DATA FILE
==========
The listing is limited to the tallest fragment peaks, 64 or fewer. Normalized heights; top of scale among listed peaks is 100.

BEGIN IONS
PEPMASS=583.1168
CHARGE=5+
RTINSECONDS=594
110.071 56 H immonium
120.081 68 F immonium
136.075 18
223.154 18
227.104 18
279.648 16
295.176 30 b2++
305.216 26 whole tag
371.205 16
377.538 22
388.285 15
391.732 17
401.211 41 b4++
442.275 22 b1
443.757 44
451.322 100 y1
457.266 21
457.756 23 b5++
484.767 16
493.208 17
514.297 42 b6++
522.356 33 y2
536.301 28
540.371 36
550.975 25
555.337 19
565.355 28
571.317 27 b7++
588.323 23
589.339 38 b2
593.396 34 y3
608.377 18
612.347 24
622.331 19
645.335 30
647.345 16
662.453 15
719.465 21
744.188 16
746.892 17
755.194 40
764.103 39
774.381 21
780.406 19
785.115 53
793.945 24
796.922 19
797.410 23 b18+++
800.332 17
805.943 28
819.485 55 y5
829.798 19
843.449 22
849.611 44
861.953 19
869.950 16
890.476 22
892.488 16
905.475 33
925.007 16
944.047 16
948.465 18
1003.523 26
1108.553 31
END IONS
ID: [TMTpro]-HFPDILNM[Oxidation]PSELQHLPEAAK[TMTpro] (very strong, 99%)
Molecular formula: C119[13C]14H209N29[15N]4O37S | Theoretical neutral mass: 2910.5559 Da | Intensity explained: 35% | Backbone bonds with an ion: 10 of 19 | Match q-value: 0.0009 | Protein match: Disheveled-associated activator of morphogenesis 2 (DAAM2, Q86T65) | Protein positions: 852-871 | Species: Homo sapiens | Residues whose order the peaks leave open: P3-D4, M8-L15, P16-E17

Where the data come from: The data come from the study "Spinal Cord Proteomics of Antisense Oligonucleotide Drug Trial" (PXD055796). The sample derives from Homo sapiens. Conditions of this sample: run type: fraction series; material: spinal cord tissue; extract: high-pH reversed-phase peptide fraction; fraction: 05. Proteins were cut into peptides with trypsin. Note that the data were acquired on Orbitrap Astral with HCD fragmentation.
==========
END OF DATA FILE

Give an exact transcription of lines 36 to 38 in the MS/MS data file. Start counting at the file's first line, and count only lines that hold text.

593.396 34 y3
608.377 18
612.347 24